September 15th 2007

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Articles from this issue:

EDITORIAL: Horse flu: another quarantine scandal

COVER STORY: Howard and Rudd: the Xerox men

QUARANTINE: Taiwan farmers' lessons for Australia

WATER: Federal water plan could wipe 2.9 per cent off GDP

ABORIGINAL AFFAIRS: Sexual abuse of Aboriginal children: is Labor serious?

CANBERRA OBSERVED: Labor's cumbersome IR policy

INTERNET FILTERING: Teenager bypasses 'useless' Govt porn filter

DIVORCE LAWS: Aussie dads still in dark about family law changes

OPINION: Abortion: an unanswered question

STRAWS IN THE WIND: Surprise appointment / A country looted by its corrupt leaders / An exercise in Islamic compassion / Now for the good news

INTERNATIONAL TRADE: WTO's Doha round staggers to a stalemate

INTERNATIONAL AFFAIRS: Australia's uranium sale to India

AS THE WORLD TURNS: Toxic childhood

BOOKS: SACRED CAUSES: The Clash of Religion and Politics, by Michael Burleigh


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Abortion: an unanswered question

by Tim Cannon

News Weekly, September 15, 2007
Tim Cannon warns that pro-life activists have little chance of enlisting public sympathy for their cause unless they change their rhetoric.

According to Reproductive Choice Australia, 87 per cent of Australian women aged between 18 and 49 support a woman's right to choose to have an abortion. Even allowing for a margin of statistical inflation (as is to be expected in such a contentious debate), these figures suggest that, in all likelihood, the decriminalisation of abortion in Victoria will proceed at some point in the foreseeable future.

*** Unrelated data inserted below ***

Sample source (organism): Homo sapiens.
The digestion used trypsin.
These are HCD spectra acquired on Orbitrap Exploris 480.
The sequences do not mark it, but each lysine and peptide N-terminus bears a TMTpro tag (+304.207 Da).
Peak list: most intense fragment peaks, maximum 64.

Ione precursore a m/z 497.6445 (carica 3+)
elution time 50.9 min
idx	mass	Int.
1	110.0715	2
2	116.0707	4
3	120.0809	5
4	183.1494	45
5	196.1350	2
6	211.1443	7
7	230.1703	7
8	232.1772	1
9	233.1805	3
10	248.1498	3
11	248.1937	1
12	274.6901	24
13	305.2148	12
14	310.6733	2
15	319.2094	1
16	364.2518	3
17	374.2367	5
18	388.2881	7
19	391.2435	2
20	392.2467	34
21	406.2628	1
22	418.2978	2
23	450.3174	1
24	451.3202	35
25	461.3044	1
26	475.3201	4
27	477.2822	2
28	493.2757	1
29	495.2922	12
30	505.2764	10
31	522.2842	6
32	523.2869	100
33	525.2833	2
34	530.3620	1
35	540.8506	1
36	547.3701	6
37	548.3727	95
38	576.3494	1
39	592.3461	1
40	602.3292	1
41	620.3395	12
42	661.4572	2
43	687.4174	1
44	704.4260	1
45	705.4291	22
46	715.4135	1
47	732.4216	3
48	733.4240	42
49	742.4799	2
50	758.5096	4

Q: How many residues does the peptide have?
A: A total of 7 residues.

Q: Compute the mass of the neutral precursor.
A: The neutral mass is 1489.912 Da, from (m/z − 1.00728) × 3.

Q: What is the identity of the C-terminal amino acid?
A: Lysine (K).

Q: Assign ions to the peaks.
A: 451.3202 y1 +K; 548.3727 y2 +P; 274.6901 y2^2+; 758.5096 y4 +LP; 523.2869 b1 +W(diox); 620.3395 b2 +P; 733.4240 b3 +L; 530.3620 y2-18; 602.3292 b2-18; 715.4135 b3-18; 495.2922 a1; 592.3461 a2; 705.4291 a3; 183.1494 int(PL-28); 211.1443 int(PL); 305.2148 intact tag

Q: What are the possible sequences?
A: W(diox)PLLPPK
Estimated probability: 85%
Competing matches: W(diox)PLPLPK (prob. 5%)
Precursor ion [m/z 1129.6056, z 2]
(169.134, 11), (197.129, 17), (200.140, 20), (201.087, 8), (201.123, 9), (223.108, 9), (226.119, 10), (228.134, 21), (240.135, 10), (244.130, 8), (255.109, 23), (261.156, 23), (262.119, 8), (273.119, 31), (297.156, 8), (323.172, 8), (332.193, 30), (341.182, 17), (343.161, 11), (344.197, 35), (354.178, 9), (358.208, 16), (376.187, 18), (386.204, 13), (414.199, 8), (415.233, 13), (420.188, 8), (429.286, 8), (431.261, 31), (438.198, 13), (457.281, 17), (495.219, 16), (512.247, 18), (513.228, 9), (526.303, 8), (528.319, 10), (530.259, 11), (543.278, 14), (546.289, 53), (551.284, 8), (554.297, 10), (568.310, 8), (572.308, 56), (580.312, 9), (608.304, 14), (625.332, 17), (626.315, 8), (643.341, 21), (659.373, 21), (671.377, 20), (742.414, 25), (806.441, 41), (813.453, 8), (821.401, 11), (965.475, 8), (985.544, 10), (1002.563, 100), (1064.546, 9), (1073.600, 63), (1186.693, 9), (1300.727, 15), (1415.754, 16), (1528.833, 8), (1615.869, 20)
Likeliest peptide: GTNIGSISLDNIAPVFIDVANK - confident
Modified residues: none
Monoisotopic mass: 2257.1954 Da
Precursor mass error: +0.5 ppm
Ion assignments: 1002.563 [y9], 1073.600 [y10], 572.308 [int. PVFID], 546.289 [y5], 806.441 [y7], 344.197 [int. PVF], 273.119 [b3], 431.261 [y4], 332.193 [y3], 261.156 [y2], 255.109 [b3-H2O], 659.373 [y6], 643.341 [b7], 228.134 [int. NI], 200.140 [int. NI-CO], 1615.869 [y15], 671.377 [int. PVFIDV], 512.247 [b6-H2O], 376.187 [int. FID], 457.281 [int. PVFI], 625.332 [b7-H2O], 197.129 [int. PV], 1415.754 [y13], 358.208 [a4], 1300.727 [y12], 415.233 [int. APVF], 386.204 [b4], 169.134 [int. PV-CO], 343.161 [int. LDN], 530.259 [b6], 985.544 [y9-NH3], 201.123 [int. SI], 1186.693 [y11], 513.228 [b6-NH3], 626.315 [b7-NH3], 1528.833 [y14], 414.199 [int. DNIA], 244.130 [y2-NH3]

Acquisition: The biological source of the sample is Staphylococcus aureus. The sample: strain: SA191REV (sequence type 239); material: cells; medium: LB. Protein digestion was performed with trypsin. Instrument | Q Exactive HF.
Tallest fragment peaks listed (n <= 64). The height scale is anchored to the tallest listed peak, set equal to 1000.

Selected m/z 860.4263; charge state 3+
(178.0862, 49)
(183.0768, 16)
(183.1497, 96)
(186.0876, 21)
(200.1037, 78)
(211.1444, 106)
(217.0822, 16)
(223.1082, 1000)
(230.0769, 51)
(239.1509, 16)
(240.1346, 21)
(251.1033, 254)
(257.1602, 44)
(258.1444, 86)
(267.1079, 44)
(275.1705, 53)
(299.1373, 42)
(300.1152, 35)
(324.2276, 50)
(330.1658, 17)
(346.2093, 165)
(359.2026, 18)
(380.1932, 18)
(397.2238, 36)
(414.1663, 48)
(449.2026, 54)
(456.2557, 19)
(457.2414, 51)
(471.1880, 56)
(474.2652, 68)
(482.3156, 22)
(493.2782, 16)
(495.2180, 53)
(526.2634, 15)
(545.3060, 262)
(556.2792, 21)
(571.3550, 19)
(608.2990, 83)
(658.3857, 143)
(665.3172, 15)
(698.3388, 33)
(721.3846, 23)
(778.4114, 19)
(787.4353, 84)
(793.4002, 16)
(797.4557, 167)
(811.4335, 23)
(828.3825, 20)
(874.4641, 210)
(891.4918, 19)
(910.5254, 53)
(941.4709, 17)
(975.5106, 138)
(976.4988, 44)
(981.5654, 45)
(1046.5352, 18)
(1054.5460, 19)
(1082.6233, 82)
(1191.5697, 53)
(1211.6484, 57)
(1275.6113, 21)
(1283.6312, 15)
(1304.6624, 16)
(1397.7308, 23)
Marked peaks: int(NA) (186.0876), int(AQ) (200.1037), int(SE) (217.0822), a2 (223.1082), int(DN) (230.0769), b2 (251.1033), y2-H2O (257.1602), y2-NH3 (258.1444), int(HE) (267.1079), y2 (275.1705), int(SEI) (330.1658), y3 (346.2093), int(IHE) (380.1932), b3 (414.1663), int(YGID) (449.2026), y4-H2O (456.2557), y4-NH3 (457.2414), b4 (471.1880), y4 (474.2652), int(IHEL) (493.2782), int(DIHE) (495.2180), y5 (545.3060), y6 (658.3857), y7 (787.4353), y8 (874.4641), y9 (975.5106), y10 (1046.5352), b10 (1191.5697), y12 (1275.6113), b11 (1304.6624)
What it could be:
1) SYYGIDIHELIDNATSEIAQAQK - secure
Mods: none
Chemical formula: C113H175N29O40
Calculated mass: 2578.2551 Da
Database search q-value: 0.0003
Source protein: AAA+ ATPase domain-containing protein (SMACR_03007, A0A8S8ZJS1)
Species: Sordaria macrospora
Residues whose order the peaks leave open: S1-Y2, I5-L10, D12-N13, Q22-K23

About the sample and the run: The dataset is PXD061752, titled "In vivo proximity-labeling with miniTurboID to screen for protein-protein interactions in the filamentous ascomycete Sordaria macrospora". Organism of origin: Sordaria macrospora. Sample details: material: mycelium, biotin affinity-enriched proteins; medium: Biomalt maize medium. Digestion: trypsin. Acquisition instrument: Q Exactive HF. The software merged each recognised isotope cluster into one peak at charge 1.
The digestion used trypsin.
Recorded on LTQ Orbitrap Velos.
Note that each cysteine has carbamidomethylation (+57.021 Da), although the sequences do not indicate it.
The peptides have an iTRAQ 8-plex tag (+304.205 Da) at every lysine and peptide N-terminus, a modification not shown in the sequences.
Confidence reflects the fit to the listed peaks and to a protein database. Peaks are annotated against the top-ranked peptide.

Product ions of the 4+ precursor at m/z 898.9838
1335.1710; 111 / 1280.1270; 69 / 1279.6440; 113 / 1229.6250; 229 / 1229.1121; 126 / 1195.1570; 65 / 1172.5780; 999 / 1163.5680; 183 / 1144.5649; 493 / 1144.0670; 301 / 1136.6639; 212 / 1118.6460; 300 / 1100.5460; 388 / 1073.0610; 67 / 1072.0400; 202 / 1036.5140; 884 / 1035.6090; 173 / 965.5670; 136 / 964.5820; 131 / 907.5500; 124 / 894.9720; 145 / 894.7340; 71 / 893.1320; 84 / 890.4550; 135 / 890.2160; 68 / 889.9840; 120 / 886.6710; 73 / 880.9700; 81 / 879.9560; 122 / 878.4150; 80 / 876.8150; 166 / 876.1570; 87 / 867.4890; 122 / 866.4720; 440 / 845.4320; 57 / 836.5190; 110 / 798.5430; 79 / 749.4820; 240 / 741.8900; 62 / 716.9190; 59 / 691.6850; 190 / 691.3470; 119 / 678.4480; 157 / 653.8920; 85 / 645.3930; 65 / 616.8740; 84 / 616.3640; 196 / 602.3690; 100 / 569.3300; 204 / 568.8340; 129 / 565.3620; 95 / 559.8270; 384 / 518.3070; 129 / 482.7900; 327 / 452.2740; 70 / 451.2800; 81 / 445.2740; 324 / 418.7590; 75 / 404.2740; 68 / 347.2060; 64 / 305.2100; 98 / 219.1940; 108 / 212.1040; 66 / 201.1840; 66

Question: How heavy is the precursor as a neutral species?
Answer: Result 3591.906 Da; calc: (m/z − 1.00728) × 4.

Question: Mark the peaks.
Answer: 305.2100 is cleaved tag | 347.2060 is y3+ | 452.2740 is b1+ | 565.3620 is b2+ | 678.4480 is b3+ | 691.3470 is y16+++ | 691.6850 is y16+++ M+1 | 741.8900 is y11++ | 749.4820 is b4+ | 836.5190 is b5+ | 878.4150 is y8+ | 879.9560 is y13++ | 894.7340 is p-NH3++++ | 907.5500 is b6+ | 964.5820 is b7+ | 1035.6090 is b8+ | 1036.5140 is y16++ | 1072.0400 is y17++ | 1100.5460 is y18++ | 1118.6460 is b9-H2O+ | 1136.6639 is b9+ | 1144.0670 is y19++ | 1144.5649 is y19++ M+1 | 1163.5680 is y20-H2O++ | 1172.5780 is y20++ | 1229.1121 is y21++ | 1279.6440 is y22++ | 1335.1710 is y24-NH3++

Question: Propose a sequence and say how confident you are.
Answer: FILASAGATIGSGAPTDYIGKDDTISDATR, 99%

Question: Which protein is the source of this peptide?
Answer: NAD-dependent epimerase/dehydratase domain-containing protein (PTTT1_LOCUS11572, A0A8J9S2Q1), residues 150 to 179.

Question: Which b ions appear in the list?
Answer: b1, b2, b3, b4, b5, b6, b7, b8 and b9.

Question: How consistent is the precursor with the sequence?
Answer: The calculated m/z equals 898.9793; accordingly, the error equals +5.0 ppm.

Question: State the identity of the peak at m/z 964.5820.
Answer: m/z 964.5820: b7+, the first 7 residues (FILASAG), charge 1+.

But not before a fiery debate in which, unfortunately, many will overlook the extraordinarily fragile and delicate issues at stake.

For opponents of abortion, it is vital - and this cannot be given sufficient emphasis - it is vital that we proceed with charity and patience, mindful that our goal is to protect the health and safety of unborn children and the women who bear them.

We cannot underestimate the potential for carelessly flung words of zealous condemnation to savage the hearts of women who have experienced the tragedy and trauma of abortion. By clumsily crushing these already wounded hearts, we risk closing them to the healing for which they so desperately yearn.

Well-rehearsed diatribe

And again, how often we fail to see how unconvincingly our well-rehearsed diatribe falls on the ears of those who have not yet made a concrete decision, who have not yet committed to a supportive or opposed view of abortion. So many, who may well be inclined to hearken to the quiet rumblings of conscience, are repulsed by our oppressive efforts, and default to a "pro-choice" position in protest against our uninvited mandate.

Instead, perhaps the undecided will become convinced of the need to free women and children - and all of society - from the tragic grip of abortion if they are allowed, and encouraged, to form a well-reasoned opinion for themselves.

Here, I would suggest, we can assist through gentle and patient questioning. This approach is likely to elicit a much better response for several reasons.

First, a review of the "public debate" regarding abortion reveals an abundance of reasoned opposition to abortion, and a distinct lack of reasoned support. By this I mean that, while organised opponents of abortion are all too ready to give a detailed account of their stance regarding the questions at the heart of abortion - questions such as: is the foetus a person distinct from the mother? What happens to mother and child during an abortion? What is really meant by "a woman's right to choose"? etc. - advocates of abortion are strangely silent when it comes to explaining their position on such matters.